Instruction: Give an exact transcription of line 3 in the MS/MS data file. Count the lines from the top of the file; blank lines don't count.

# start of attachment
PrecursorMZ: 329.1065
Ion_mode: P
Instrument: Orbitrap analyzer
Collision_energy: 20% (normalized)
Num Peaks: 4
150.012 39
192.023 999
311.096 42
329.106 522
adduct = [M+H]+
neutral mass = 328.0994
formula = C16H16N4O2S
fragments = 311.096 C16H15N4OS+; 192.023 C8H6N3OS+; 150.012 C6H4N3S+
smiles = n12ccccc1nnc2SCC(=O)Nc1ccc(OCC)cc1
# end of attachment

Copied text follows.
Instrument: Orbitrap analyzer